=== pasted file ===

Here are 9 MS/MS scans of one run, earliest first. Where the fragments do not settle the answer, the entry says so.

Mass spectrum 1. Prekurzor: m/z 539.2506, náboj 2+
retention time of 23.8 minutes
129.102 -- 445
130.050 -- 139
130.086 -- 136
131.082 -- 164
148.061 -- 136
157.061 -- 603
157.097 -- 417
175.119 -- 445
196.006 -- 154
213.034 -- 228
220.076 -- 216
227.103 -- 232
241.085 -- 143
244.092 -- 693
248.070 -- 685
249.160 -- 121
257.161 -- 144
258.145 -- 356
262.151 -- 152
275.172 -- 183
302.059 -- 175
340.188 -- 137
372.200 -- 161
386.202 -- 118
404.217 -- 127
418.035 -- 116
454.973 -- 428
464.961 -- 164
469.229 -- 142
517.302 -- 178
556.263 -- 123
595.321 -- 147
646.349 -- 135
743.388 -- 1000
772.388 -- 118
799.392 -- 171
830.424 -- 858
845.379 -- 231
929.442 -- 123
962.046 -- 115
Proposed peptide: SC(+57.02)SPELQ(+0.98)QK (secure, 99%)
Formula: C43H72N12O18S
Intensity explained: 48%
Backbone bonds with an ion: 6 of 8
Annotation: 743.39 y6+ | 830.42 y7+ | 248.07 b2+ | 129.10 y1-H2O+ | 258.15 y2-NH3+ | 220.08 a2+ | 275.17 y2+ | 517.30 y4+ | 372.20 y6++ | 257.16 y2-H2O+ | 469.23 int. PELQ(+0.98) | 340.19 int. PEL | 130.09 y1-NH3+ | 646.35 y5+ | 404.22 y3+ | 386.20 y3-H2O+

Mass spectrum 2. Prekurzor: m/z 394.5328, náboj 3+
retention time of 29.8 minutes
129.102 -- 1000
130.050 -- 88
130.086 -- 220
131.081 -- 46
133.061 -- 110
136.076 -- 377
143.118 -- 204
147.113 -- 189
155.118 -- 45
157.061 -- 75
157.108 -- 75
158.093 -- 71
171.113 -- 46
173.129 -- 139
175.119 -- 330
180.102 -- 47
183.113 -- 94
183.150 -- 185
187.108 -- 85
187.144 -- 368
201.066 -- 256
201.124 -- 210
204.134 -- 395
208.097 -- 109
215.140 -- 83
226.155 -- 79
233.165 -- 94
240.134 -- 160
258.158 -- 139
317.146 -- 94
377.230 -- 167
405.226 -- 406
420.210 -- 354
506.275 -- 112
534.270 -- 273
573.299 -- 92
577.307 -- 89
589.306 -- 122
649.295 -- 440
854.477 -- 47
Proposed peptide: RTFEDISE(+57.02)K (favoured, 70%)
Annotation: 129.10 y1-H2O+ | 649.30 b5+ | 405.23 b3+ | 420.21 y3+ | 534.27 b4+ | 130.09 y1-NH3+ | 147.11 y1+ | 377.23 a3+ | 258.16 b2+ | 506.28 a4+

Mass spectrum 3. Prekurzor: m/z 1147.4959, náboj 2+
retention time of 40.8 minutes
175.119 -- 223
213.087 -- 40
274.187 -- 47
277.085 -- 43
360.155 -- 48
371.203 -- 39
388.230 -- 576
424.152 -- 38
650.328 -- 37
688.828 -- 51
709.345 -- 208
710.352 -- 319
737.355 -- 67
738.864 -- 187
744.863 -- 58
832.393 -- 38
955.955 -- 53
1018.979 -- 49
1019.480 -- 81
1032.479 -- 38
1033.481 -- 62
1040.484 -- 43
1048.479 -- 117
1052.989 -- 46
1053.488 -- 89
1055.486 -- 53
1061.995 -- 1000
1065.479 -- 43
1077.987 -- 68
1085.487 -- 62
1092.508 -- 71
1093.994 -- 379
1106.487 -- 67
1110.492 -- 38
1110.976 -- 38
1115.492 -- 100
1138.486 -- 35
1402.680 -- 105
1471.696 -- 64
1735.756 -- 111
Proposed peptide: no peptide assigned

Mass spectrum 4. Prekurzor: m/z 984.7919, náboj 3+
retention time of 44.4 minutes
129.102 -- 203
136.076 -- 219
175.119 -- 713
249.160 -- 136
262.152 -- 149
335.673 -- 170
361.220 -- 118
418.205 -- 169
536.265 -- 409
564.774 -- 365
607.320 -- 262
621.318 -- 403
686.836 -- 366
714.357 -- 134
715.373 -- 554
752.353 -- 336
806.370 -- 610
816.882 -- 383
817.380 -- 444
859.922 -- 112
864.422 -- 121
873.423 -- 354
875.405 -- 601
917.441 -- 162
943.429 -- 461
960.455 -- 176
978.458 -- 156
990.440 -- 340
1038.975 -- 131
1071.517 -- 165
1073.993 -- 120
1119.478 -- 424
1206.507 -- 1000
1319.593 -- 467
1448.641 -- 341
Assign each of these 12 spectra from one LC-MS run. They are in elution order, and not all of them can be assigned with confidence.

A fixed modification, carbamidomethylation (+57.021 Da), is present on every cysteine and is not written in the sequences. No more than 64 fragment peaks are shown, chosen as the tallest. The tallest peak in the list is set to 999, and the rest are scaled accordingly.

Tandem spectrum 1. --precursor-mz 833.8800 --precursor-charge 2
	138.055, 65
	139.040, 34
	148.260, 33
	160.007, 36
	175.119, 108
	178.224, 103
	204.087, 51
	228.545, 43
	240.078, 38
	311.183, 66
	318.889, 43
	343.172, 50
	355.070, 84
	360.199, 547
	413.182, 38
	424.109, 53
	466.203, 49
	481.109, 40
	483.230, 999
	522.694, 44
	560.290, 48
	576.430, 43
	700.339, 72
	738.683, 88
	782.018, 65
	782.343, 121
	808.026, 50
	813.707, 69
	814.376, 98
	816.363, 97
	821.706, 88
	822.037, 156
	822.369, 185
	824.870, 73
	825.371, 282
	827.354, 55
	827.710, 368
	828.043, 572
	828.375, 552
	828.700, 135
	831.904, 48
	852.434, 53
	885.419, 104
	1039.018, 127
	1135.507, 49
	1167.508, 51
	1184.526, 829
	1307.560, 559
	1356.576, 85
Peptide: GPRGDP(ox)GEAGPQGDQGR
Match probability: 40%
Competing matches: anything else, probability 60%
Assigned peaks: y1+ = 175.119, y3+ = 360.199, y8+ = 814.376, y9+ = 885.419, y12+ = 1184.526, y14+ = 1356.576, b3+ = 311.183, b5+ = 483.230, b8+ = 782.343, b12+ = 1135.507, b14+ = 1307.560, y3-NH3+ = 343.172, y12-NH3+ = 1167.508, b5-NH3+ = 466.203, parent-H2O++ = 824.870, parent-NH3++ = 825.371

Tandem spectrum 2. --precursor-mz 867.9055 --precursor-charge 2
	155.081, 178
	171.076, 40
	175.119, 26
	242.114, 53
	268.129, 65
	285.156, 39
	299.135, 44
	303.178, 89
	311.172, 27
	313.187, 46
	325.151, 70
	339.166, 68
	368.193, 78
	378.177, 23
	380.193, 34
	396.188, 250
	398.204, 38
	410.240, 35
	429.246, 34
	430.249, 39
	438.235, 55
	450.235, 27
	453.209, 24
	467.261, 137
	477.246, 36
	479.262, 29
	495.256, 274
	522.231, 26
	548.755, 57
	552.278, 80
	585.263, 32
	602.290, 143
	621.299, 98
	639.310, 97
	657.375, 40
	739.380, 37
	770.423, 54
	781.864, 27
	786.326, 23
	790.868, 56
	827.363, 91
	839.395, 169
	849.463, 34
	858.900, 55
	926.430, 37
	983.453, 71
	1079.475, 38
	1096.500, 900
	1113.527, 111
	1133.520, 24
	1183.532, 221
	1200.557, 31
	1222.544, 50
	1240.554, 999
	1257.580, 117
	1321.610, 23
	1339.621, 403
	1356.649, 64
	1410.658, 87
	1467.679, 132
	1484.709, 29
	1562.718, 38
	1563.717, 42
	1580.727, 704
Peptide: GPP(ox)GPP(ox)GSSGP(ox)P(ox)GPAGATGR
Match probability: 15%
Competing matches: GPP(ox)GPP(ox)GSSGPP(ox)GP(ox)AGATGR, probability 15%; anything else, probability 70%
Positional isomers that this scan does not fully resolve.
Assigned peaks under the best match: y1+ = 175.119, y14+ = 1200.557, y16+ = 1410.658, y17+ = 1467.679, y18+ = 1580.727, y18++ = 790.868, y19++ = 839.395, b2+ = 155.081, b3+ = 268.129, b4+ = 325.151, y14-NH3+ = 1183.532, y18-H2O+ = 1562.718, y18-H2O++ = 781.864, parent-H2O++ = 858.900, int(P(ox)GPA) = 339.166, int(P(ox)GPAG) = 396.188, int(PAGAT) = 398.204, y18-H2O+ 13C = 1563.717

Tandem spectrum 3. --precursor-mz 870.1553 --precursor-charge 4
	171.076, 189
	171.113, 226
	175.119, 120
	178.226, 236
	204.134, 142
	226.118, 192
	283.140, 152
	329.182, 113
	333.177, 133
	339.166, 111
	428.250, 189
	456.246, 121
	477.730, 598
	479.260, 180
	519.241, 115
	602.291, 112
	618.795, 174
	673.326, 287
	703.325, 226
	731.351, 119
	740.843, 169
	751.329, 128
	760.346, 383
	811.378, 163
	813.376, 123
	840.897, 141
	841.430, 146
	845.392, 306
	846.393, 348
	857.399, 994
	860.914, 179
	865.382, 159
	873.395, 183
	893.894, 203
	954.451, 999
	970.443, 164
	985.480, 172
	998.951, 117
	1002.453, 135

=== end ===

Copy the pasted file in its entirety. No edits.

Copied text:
Here are 9 MS/MS scans of one run, earliest first. Where the fragments do not settle the answer, the entry says so.

Mass spectrum 1. Prekurzor: m/z 539.2506, náboj 2+
retention time of 23.8 minutes
129.102 -- 445
130.050 -- 139
130.086 -- 136
131.082 -- 164
148.061 -- 136
157.061 -- 603
157.097 -- 417
175.119 -- 445
196.006 -- 154
213.034 -- 228
220.076 -- 216
227.103 -- 232
241.085 -- 143
244.092 -- 693
248.070 -- 685
249.160 -- 121
257.161 -- 144
258.145 -- 356
262.151 -- 152
275.172 -- 183
302.059 -- 175
340.188 -- 137
372.200 -- 161
386.202 -- 118
404.217 -- 127
418.035 -- 116
454.973 -- 428
464.961 -- 164
469.229 -- 142
517.302 -- 178
556.263 -- 123
595.321 -- 147
646.349 -- 135
743.388 -- 1000
772.388 -- 118
799.392 -- 171
830.424 -- 858
845.379 -- 231
929.442 -- 123
962.046 -- 115
Proposed peptide: SC(+57.02)SPELQ(+0.98)QK (secure, 99%)
Formula: C43H72N12O18S
Intensity explained: 48%
Backbone bonds with an ion: 6 of 8
Annotation: 743.39 y6+ | 830.42 y7+ | 248.07 b2+ | 129.10 y1-H2O+ | 258.15 y2-NH3+ | 220.08 a2+ | 275.17 y2+ | 517.30 y4+ | 372.20 y6++ | 257.16 y2-H2O+ | 469.23 int. PELQ(+0.98) | 340.19 int. PEL | 130.09 y1-NH3+ | 646.35 y5+ | 404.22 y3+ | 386.20 y3-H2O+

Mass spectrum 2. Prekurzor: m/z 394.5328, náboj 3+
retention time of 29.8 minutes
129.102 -- 1000
130.050 -- 88
130.086 -- 220
131.081 -- 46
133.061 -- 110
136.076 -- 377
143.118 -- 204
147.113 -- 189
155.118 -- 45
157.061 -- 75
157.108 -- 75
158.093 -- 71
171.113 -- 46
173.129 -- 139
175.119 -- 330
180.102 -- 47
183.113 -- 94
183.150 -- 185
187.108 -- 85
187.144 -- 368
201.066 -- 256
201.124 -- 210
204.134 -- 395
208.097 -- 109
215.140 -- 83
226.155 -- 79
233.165 -- 94
240.134 -- 160
258.158 -- 139
317.146 -- 94
377.230 -- 167
405.226 -- 406
420.210 -- 354
506.275 -- 112
534.270 -- 273
573.299 -- 92
577.307 -- 89
589.306 -- 122
649.295 -- 440
854.477 -- 47
Proposed peptide: RTFEDISE(+57.02)K (favoured, 70%)
Annotation: 129.10 y1-H2O+ | 649.30 b5+ | 405.23 b3+ | 420.21 y3+ | 534.27 b4+ | 130.09 y1-NH3+ | 147.11 y1+ | 377.23 a3+ | 258.16 b2+ | 506.28 a4+

Mass spectrum 3. Prekurzor: m/z 1147.4959, náboj 2+
retention time of 40.8 minutes
175.119 -- 223
213.087 -- 40
274.187 -- 47
277.085 -- 43
360.155 -- 48
371.203 -- 39
388.230 -- 576
424.152 -- 38
650.328 -- 37
688.828 -- 51
709.345 -- 208
710.352 -- 319
737.355 -- 67
738.864 -- 187
744.863 -- 58
832.393 -- 38
955.955 -- 53
1018.979 -- 49
1019.480 -- 81
1032.479 -- 38
1033.481 -- 62
1040.484 -- 43
1048.479 -- 117
1052.989 -- 46
1053.488 -- 89
1055.486 -- 53
1061.995 -- 1000
1065.479 -- 43
1077.987 -- 68
1085.487 -- 62
1092.508 -- 71
1093.994 -- 379
1106.487 -- 67
1110.492 -- 38
1110.976 -- 38
1115.492 -- 100
1138.486 -- 35
1402.680 -- 105
1471.696 -- 64
1735.756 -- 111
Proposed peptide: no peptide assigned

Mass spectrum 4. Prekurzor: m/z 984.7919, náboj 3+
retention time of 44.4 minutes
129.102 -- 203
136.076 -- 219
175.119 -- 713
249.160 -- 136
262.152 -- 149
335.673 -- 170
361.220 -- 118
418.205 -- 169
536.265 -- 409
564.774 -- 365
607.320 -- 262
621.318 -- 403
686.836 -- 366
714.357 -- 134
715.373 -- 554
752.353 -- 336
806.370 -- 610
816.882 -- 383
817.380 -- 444
859.922 -- 112
864.422 -- 121
873.423 -- 354
875.405 -- 601
917.441 -- 162
943.429 -- 461
960.455 -- 176
978.458 -- 156
990.440 -- 340
1038.975 -- 131
1071.517 -- 165
1073.993 -- 120
1119.478 -- 424
1206.507 -- 1000
1319.593 -- 467
1448.641 -- 341
Assign each of these 12 spectra from one LC-MS run. They are in elution order, and not all of them can be assigned with confidence.

A fixed modification, carbamidomethylation (+57.021 Da), is present on every cysteine and is not written in the sequences. No more than 64 fragment peaks are shown, chosen as the tallest. The tallest peak in the list is set to 999, and the rest are scaled accordingly.

Tandem spectrum 1. --precursor-mz 833.8800 --precursor-charge 2
	138.055, 65
	139.040, 34
	148.260, 33
	160.007, 36
	175.119, 108
	178.224, 103
	204.087, 51
	228.545, 43
	240.078, 38
	311.183, 66
	318.889, 43
	343.172, 50
	355.070, 84
	360.199, 547
	413.182, 38
	424.109, 53
	466.203, 49
	481.109, 40
	483.230, 999
	522.694, 44
	560.290, 48
	576.430, 43
	700.339, 72
	738.683, 88
	782.018, 65
	782.343, 121
	808.026, 50
	813.707, 69
	814.376, 98
	816.363, 97
	821.706, 88
	822.037, 156
	822.369, 185
	824.870, 73
	825.371, 282
	827.354, 55
	827.710, 368
	828.043, 572
	828.375, 552
	828.700, 135
	831.904, 48
	852.434, 53
	885.419, 104
	1039.018, 127
	1135.507, 49
	1167.508, 51
	1184.526, 829
	1307.560, 559
	1356.576, 85
Peptide: GPRGDP(ox)GEAGPQGDQGR
Match probability: 40%
Competing matches: anything else, probability 60%
Assigned peaks: y1+ = 175.119, y3+ = 360.199, y8+ = 814.376, y9+ = 885.419, y12+ = 1184.526, y14+ = 1356.576, b3+ = 311.183, b5+ = 483.230, b8+ = 782.343, b12+ = 1135.507, b14+ = 1307.560, y3-NH3+ = 343.172, y12-NH3+ = 1167.508, b5-NH3+ = 466.203, parent-H2O++ = 824.870, parent-NH3++ = 825.371

Tandem spectrum 2. --precursor-mz 867.9055 --precursor-charge 2
	155.081, 178
	171.076, 40
	175.119, 26
	242.114, 53
	268.129, 65
	285.156, 39
	299.135, 44
	303.178, 89
	311.172, 27
	313.187, 46
	325.151, 70
	339.166, 68
	368.193, 78
	378.177, 23
	380.193, 34
	396.188, 250
	398.204, 38
	410.240, 35
	429.246, 34
	430.249, 39
	438.235, 55
	450.235, 27
	453.209, 24
	467.261, 137
	477.246, 36
	479.262, 29
	495.256, 274
	522.231, 26
	548.755, 57
	552.278, 80
	585.263, 32
	602.290, 143
	621.299, 98
	639.310, 97
	657.375, 40
	739.380, 37
	770.423, 54
	781.864, 27
	786.326, 23
	790.868, 56
	827.363, 91
	839.395, 169
	849.463, 34
	858.900, 55
	926.430, 37
	983.453, 71
	1079.475, 38
	1096.500, 900
	1113.527, 111
	1133.520, 24
	1183.532, 221
	1200.557, 31
	1222.544, 50
	1240.554, 999
	1257.580, 117
	1321.610, 23
	1339.621, 403
	1356.649, 64
	1410.658, 87
	1467.679, 132
	1484.709, 29
	1562.718, 38
	1563.717, 42
	1580.727, 704
Peptide: GPP(ox)GPP(ox)GSSGP(ox)P(ox)GPAGATGR
Match probability: 15%
Competing matches: GPP(ox)GPP(ox)GSSGPP(ox)GP(ox)AGATGR, probability 15%; anything else, probability 70%
Positional isomers that this scan does not fully resolve.
Assigned peaks under the best match: y1+ = 175.119, y14+ = 1200.557, y16+ = 1410.658, y17+ = 1467.679, y18+ = 1580.727, y18++ = 790.868, y19++ = 839.395, b2+ = 155.081, b3+ = 268.129, b4+ = 325.151, y14-NH3+ = 1183.532, y18-H2O+ = 1562.718, y18-H2O++ = 781.864, parent-H2O++ = 858.900, int(P(ox)GPA) = 339.166, int(P(ox)GPAG) = 396.188, int(PAGAT) = 398.204, y18-H2O+ 13C = 1563.717

Tandem spectrum 3. --precursor-mz 870.1553 --precursor-charge 4
	171.076, 189
	171.113, 226
	175.119, 120
	178.226, 236
	204.134, 142
	226.118, 192
	283.140, 152
	329.182, 113
	333.177, 133
	339.166, 111
	428.250, 189
	456.246, 121
	477.730, 598
	479.260, 180
	519.241, 115
	602.291, 112
	618.795, 174
	673.326, 287
	703.325, 226
	731.351, 119
	740.843, 169
	751.329, 128
	760.346, 383
	811.378, 163
	813.376, 123
	840.897, 141
	841.430, 146
	845.392, 306
	846.393, 348
	857.399, 994
	860.914, 179
	865.382, 159
	873.395, 183
	893.894, 203
	954.451, 999
	970.443, 164
	985.480, 172
	998.951, 117
	1002.453, 135